Hugh Calvert was appointed a consultant dermatologist to the Reading group of hospitals in 1949 and retired in 1980. His main contribution was the establishment of the dermatology department at the Royal Berkshire Hospital, Reading, and the training of a large number of registrars who have since achieved distinction in various fields in the specialty. He was born in Darjeeling, the son of a professor of medicine in the Indian Medical Service, and educated at Blundell’s School, Tiverton, and at Sidney Sussex College, Cambridge.
Immediately after qualifying at St Thomas’s Hospital in 1940 he served in the RNVR and then joined the now legendary group of registrars inspired and trained in the immediate post-war period by Geoffrey Dowling [Munk’s Roll, Vol.VII, p. 163] and Hugh Wallace [Munk’s Roll, Vol.VIII, p.520] at St Thomas’s Hospital. This small group was later to disperse widely and have a profound influence on dermatology practice, particularly in the home counties and in the south west. Hugh was a founder member of the George, later to become the Dowling Club and served as it’s president. He was also president of the St John’s Hospital Dermatology Society, only the second consultant outside London to be awarded this distinction.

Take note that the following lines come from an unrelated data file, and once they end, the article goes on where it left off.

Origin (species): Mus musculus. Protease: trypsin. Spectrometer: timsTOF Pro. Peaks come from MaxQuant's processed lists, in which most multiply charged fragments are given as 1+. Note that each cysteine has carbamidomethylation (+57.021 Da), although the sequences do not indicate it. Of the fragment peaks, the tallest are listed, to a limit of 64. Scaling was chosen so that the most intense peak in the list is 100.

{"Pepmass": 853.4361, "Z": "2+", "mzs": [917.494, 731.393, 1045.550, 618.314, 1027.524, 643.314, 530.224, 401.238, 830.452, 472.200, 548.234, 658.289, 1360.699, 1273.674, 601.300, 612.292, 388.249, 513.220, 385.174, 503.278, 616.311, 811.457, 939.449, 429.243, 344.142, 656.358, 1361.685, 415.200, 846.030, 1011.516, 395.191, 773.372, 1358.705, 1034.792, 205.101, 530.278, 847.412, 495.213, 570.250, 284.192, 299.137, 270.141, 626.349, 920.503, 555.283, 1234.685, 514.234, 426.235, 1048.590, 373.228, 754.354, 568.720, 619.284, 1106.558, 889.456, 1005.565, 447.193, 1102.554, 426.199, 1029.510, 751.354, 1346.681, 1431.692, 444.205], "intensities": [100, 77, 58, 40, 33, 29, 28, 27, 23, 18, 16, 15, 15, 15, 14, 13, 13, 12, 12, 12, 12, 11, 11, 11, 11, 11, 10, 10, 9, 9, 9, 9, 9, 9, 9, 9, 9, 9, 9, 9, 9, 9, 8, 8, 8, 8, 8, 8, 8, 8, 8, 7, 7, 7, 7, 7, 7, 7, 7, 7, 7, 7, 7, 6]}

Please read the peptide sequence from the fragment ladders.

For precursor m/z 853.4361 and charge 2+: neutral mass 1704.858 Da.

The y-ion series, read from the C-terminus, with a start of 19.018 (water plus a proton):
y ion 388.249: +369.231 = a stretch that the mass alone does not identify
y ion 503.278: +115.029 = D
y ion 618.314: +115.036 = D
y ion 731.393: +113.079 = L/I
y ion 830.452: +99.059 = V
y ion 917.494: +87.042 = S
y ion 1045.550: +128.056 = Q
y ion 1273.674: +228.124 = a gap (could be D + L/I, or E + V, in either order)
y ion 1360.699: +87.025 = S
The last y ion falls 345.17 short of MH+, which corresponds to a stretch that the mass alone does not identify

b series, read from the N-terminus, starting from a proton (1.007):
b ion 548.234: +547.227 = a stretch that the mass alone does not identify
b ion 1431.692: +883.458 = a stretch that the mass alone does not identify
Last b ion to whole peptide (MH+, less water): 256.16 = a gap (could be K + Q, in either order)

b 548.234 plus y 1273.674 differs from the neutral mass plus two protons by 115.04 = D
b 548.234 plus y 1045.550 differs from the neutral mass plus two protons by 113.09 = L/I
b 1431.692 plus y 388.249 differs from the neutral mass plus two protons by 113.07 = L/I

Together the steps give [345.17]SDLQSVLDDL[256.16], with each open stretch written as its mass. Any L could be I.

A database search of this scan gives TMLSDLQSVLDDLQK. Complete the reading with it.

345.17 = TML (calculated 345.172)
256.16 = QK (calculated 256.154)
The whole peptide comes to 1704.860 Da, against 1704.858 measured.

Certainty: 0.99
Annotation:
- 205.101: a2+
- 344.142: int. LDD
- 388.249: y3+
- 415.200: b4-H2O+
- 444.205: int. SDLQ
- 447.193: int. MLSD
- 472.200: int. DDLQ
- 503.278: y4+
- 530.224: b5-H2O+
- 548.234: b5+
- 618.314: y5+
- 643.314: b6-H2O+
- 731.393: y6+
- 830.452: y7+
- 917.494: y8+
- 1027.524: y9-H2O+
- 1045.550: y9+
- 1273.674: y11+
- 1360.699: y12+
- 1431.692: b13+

He was a prolific reader and will be remembered by a long line of registrars for his voluminous card index consisting of neatly typed abstracts of current literature. These he could produce at the drop of a hat as a tailor-made solution to every conceivable dermatology problem in the clinic. He was also a great Francophile and eagerly awaited the annual update to his much worn two volume Degos, which was constantly in use. This resource was enjoyed almost as much by any registrars fortunate enough to be fluent in French.
He wrote a number of articles on rarities such as the timbu fly, the carcinoid syndrome, but will be best remembered by his peers for his interest in the rippled Civatte-like poikiloderma which came to be known as Berkshire neck. Although sadly not published, the observations made by him were frequently discussed at clinical meetings.
He married his wife Donia in 1942. He died following a long period of disability resulting from a stroke.
R W Emmerson